Whatever I say about Dostoyevsky’s Biography by Henry Troyat will not be enough. Ever since I started managing my own blog I have conveniently evaded commenting on world classics; I just felt that the titles speak for themselves. Moreover, some of these classics are so profound and psychological; they are amazing on so many levels and I do not flatter myself to think I even understood 1/3 of them.
Dostoyevsky is one of the authors whom I greatly admire. I have read Crime and Punishment, The Demons, and The Brothers Karamazov. All three novels reveal the great psychological genius of Dostoyevsky. The plot is not important, the author gives us a limited portrait of the characters’ outward appearance. The most important topics in Dostoyevsky’s literature are the metaphysical anguish of the soul, the conflict between God and the Church, the meaning of life, the connection children – father, all seen through the eyes of the ordinary person. What made Dostoyevsky, otherwise an aristocrat, to focus on the beggar, the prostitute, the murderer, the thief, the rapist, the atheist, etc instead of the glamorous Russian bourgeois class. Why do women always play a secondary role in his works? Where does the fascination with God and the church come from? Why focus on the metaphysical expressions of the mind? Many more questions rise in my mind and to many of them the answer was given in Henry Troyat’s Dostoyevsky’s Biography.
Henry Troyat is a French author, biographer, and historian from an Armenian descent. He was born in Russia in 1907 but his family fled the country due to a threat of a revolution. They settled in Paris, where Troyat received a degree in law. His rich biography includes novels about some of the most eminent Russian figures – Dostoyevsky, Pushkin, Gogol, Boris Godunov, Tolstoy, etc. For Dostoyevsky’s Biography Troyat shares in an interview: Many famous people have lead a life, which is not as nearly impressive as their works. Faced with their monotonous lives, the biographer feels the incentive to romantize, invent, interpret, and even make up. Dostoyevsky’s case is different. His life path is so rich, passing from infinite despair to miraculous exaltation, that the author is more likely to diminish the tones, than to exaggerate them. It seems as the life of the genial writer is his best novel.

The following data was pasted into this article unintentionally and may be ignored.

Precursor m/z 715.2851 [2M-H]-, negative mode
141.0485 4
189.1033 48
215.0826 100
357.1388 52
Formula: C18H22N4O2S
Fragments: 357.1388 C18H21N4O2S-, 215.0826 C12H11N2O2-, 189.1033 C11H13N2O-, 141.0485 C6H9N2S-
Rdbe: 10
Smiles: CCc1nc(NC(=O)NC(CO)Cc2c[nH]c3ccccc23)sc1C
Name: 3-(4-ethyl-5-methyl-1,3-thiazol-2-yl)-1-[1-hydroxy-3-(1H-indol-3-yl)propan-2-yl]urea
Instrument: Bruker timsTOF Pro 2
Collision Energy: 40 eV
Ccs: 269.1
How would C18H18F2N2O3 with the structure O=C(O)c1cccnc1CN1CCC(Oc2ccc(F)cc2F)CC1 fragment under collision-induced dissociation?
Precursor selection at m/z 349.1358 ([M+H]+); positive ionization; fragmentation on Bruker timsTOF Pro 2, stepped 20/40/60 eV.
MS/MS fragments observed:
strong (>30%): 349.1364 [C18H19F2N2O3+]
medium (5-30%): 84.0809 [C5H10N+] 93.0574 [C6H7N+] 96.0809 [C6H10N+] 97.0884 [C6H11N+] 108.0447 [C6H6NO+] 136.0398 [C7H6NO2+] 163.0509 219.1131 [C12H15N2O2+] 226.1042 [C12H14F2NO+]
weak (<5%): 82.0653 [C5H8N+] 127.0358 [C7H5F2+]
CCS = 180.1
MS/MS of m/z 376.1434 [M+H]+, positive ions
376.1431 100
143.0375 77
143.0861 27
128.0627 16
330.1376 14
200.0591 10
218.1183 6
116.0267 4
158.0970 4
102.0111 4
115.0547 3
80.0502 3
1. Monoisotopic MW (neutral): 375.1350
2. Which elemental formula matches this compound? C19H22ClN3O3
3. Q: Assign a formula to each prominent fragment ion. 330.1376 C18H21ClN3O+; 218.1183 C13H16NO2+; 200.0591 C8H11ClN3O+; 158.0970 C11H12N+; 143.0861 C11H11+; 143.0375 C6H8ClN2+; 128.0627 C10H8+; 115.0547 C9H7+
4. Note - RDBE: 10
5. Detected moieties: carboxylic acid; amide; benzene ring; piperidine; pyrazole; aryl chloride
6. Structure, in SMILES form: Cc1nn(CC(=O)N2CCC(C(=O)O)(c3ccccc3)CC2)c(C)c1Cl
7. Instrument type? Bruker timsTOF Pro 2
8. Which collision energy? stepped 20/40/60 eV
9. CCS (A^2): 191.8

Having read Dostoyevsky’s Biography, I would have to agree with Troyat. Dostoyevsky’s life, just like his novels, was full of rises and falls. Born in an aristocratic family, the young Fyodor spent his childhood in a severe isolation. His father deprived the family from any social activity; a typical scrooge, he established an unbearable routine, where Fyodor grew up as a loner. Even as a student in St Petersburg, his father refused to send him enough money and Dostoyevsky lived in poverty. A trend that continued during a big part of his life. Hence, the constantly repeating theme of the complex relationship father – son (mostly evident in The Brothers Karamazov). When his father died, Dostoyevsky felt guilty for ever wishing his death (remember Ivan Karamazov).
The four years in prison in Siberia greatly shaped the author’s character. He was accused of a betrayal against the king for his ideas; at that time movements for the abolishment of the serfdom were highly popular. Dostoyevsky portrays his sufferings in Siberia in Notes from the Dead House.
Dostoyevsky’s personal life was also difficult. He felt unrequited love several times; the author willingly sacrificed his feelings to connect the women he loved to their chosen ones. These love sacrifices have found their places in his novels as well.
The great author struggled with two sicknesses – epilepsy and gambling. The first tortured his physical body, the second – his mind. As a result most of his life he spend in constant poverty, borrowing money from friends and relatives. His second wife, 24 years younger than him, supported him greatly despite the death of two of their children.
The literary career of Dostoyevsky didn’t have the best start either. He was accused of copying Gogol, of not having a talent, even of lack of understanding of the human nature. Still, the author continued writing and proved his opponents wrong. As already mentioned, the Russian author focused on the metaphysical anguish of the sole; he didn’t care about what happened to the individual. Instead, he was fascinated with the internal dialogue, the motivation; not the actual crime, but what happened before that and after that in the human mind. Dostoyevsky was in love with the Russian people. He believed them to be European prophets, meant to take care of and wake up the Western world. The clash between God and the Church and the problem of the true faith were also central in his literature. Again, mostly evident in the novel that made him famous – The Brothers Karamazov.
I can continue writing about Dostoyevsky’s life and how it shaped his talent and this blog will not be enough. As for Henry Troyat, his style is amazing. Dostoyevsky’s biography is far from boring and uneventful, but I believe that even if it was, Troyat would still make a masterpiece worth reading from it. Indeed, a very good novel. If you are fascinated with Dostoyevsky, just like I am, you won’t let go until you finish it. Highly recommended for all of you Russian fans.